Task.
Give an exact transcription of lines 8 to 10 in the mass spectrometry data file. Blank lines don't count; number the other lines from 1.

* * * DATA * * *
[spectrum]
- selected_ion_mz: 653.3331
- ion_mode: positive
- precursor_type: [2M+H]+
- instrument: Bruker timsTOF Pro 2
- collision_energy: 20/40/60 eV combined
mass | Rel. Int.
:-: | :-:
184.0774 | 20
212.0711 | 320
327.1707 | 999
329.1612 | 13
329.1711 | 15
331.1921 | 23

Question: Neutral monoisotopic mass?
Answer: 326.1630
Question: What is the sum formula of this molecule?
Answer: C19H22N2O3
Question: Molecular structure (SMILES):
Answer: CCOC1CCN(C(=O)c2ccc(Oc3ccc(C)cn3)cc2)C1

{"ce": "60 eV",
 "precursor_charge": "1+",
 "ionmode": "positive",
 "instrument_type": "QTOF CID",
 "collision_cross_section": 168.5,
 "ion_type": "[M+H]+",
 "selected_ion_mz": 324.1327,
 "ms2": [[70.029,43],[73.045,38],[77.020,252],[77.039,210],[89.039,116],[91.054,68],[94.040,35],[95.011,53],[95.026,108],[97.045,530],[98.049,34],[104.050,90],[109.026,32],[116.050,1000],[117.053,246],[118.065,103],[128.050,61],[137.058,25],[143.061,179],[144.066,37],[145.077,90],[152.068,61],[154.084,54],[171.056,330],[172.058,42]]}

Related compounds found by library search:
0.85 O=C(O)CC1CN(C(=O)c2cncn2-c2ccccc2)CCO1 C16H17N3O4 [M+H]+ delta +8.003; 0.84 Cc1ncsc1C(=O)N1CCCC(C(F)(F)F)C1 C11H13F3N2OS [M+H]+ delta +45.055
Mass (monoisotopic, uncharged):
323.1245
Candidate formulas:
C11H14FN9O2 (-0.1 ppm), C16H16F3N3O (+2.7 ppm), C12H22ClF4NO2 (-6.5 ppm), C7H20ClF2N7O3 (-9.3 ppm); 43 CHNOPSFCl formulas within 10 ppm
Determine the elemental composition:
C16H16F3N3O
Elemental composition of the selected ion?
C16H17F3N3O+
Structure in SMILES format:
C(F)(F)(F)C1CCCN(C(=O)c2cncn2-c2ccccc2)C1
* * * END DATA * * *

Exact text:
:-: | :-:
184.0774 | 20
212.0711 | 320